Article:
The German site will be close enough for planning purposes, but sometimes the national rail company (e.g. trenitalia in Italy) makes small changes (maybe 5 minutes) in the schedules and it’s a few weeks before bahn.de picks them up. Check the national rail company website or the departure board at the station for exact times before your trip.

I still do not see your train on a schedule query on trenitalia, but did find it on bahnde. The “intermediates stops are all after Bologna:
Roma Tiburtina 0:47
Bologna Centrale arr 05:27
Bologna Centrale dep 06:02
Ferrara dep 06:37
Rovigo dep 06:59
Monselice dep 07:14
Terme Euganee-Abano-Montegrotto dep 07:24
Padova dep 07:38
Venezia Mestre dep 08:03
Venezia Santa Lucia arr 08:13

I think you’ll want to take the direct overnight train at 22:36 instead. IMO, an overnight train on this route is not a good way to save a few bucks.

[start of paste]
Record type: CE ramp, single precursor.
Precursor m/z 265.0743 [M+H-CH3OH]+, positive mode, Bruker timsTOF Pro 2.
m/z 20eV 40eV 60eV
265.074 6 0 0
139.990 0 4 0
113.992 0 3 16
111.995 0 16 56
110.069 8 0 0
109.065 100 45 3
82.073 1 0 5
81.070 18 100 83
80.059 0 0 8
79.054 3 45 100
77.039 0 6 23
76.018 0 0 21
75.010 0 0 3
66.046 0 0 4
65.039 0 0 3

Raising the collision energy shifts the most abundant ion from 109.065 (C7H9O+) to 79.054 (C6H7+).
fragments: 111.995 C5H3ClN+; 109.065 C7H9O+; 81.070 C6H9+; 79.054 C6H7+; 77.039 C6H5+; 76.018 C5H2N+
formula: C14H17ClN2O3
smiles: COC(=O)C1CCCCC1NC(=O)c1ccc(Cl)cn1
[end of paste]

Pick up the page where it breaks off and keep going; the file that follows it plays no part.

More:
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Thanks, Old Lady! I don’t think that many stops will make it easy to sleep! Elsewhere I was told to consider flying because the local airlines are inexpensive – I will check into that next. Getting so excited, the trip will be here soon!

Smile MK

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This is a 3 1/2 hour train ride, from the Termini (where you’ll have to catch the bus or train to the airport) across the causeway into Venice. Flying is going to take closer to 5 1/2 hours by the time you add getting to/from airports, check-in time, security time, etc. to flight time. You can take a train at any time of day that’s most convenient. A flight in the early afternoon kills the entire day for sightseeing.

Be sure to add the costs for buses to/from the airports, baggage fees, booking fees, taxes, etc. when comparing the cost to the train.